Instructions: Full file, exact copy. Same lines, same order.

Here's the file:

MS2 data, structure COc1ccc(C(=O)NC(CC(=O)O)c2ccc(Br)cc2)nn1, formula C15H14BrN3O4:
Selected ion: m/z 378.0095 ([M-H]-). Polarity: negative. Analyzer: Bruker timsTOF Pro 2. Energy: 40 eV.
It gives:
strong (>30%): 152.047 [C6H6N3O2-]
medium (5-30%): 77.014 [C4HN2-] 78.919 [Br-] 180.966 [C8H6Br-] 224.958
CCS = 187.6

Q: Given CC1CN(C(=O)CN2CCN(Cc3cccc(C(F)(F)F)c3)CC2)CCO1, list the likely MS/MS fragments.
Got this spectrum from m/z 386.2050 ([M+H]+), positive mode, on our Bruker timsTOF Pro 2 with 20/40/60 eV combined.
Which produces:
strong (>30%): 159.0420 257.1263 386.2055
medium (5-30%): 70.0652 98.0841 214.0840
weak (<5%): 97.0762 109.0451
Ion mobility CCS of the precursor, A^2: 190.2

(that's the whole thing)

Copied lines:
MS2 data, structure COc1ccc(C(=O)NC(CC(=O)O)c2ccc(Br)cc2)nn1, formula C15H14BrN3O4:
Selected ion: m/z 378.0095 ([M-H]-). Polarity: negative. Analyzer: Bruker timsTOF Pro 2. Energy: 40 eV.
It gives:
strong (>30%): 152.047 [C6H6N3O2-]
medium (5-30%): 77.014 [C4HN2-] 78.919 [Br-] 180.966 [C8H6Br-] 224.958
CCS = 187.6

Q: Given CC1CN(C(=O)CN2CCN(Cc3cccc(C(F)(F)F)c3)CC2)CCO1, list the likely MS/MS fragments.
Got this spectrum from m/z 386.2050 ([M+H]+), positive mode, on our Bruker timsTOF Pro 2 with 20/40/60 eV combined.
Which produces:
strong (>30%): 159.0420 257.1263 386.2055
medium (5-30%): 70.0652 98.0841 214.0840
weak (<5%): 97.0762 109.0451
Ion mobility CCS of the precursor, A^2: 190.2